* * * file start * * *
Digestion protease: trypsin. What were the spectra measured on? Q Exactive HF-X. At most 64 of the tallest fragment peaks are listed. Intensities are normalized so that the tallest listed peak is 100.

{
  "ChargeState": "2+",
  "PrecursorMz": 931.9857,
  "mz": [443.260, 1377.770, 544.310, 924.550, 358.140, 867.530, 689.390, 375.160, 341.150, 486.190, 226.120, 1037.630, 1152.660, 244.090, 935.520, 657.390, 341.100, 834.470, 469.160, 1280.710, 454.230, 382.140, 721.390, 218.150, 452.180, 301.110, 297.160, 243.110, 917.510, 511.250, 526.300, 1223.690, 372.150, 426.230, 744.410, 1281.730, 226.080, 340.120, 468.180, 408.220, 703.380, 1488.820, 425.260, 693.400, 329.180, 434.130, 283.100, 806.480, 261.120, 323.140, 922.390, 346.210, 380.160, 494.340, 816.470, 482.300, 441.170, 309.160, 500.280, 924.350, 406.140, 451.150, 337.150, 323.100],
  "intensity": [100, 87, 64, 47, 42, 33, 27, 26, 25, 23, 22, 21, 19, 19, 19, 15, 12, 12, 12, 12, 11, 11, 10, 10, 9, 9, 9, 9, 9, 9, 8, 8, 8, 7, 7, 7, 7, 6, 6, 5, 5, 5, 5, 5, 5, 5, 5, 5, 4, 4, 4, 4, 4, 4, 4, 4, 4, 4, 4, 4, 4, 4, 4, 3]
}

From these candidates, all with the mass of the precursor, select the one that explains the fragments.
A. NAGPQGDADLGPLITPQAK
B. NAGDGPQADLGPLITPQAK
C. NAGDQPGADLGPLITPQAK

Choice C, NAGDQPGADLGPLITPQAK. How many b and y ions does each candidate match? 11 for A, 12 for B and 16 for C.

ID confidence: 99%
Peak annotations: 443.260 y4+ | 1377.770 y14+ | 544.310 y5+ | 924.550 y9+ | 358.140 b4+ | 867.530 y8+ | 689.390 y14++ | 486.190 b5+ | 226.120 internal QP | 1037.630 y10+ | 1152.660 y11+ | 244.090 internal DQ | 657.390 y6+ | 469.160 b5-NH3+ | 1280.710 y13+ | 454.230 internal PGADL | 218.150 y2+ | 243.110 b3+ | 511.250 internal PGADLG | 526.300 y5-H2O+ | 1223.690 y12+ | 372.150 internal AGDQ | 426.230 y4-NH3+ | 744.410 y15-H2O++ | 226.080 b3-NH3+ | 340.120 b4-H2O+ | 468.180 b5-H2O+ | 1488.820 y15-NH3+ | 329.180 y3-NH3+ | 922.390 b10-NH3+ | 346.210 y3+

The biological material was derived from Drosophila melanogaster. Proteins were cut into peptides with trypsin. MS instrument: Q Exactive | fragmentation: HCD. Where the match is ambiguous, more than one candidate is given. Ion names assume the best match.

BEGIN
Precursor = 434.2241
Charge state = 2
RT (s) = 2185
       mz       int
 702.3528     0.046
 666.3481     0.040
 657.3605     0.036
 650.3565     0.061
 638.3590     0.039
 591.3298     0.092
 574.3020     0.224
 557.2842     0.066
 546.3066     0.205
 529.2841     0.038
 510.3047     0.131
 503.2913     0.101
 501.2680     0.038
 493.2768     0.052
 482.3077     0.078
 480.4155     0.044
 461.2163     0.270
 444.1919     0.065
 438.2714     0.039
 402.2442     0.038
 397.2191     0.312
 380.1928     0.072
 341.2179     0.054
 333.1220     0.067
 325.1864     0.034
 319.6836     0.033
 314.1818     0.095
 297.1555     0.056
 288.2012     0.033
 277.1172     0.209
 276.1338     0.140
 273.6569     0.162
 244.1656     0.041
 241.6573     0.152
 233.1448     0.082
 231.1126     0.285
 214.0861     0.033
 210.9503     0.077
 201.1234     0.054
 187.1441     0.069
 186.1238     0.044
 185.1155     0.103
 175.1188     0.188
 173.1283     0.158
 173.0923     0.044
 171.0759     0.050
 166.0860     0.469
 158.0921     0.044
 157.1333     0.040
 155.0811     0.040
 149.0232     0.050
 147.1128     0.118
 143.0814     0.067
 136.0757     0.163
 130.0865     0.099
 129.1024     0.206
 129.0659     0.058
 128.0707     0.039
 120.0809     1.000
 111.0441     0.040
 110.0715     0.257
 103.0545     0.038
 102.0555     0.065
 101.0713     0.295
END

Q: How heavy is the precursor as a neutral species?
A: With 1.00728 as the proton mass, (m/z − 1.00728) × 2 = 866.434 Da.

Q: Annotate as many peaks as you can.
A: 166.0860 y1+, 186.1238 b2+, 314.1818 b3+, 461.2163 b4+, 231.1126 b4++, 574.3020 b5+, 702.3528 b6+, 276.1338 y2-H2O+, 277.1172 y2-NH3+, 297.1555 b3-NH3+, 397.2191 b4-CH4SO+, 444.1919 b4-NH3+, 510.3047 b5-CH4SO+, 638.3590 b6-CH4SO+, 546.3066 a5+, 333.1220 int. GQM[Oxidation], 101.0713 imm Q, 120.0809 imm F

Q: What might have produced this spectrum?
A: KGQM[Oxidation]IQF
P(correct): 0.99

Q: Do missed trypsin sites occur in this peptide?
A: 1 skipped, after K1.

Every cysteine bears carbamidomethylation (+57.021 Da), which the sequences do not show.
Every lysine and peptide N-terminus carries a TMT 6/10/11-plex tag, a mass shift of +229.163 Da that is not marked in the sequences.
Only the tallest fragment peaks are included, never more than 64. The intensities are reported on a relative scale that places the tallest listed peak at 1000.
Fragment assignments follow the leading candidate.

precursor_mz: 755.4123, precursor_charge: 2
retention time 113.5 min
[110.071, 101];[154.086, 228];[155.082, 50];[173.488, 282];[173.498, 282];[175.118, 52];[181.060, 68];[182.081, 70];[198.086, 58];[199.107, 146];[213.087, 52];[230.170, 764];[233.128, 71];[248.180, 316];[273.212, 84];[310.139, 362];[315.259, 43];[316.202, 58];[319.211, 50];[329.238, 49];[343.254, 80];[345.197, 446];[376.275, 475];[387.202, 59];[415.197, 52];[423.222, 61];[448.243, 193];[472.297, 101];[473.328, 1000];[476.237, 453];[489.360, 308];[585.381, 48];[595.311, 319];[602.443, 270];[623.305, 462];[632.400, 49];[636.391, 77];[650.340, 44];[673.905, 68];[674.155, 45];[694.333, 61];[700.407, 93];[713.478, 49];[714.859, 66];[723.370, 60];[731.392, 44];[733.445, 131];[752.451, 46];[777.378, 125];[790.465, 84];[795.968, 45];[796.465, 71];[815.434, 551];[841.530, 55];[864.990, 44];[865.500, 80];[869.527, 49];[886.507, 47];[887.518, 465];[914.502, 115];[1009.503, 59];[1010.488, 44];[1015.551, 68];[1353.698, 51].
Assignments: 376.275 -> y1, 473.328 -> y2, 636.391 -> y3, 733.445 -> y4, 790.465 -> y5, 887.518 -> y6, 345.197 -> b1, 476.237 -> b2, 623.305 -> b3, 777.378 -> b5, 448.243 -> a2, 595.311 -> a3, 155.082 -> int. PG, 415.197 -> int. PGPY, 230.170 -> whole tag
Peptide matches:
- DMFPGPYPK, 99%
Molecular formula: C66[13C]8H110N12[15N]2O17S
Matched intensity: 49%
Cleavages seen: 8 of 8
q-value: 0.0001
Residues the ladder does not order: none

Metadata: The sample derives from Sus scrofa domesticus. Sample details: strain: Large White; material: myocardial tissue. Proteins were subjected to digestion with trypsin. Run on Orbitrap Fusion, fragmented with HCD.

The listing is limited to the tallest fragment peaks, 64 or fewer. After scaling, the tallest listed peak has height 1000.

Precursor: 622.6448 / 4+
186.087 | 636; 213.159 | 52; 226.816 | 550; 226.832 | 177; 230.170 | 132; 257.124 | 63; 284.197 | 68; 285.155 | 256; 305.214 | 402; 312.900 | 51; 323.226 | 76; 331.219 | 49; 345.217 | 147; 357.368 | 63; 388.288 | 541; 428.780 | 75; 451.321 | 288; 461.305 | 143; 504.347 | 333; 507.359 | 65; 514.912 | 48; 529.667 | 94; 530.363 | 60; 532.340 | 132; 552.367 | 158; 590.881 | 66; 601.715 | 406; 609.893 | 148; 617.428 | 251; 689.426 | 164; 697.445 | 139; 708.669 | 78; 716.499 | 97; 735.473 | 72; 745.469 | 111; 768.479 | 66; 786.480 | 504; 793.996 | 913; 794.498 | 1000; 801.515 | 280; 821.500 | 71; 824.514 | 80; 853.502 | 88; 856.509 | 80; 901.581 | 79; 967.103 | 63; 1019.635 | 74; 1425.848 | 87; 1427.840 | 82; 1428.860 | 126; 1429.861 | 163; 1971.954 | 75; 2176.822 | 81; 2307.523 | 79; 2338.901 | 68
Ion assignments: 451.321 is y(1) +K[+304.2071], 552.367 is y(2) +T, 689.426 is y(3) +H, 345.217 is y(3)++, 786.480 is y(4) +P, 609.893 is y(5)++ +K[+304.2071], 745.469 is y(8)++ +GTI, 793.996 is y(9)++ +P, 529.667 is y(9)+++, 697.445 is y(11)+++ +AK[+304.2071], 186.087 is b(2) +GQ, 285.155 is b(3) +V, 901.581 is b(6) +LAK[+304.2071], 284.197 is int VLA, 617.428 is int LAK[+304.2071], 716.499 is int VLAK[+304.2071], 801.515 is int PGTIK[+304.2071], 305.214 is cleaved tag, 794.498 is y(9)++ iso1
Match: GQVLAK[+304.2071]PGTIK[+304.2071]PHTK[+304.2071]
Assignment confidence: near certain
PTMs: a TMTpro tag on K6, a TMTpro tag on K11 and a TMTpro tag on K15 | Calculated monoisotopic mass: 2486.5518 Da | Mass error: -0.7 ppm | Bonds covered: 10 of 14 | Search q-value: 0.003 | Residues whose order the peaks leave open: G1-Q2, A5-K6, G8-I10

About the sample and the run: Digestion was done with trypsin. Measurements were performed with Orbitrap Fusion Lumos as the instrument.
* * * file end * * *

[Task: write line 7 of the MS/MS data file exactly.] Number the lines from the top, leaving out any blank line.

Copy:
}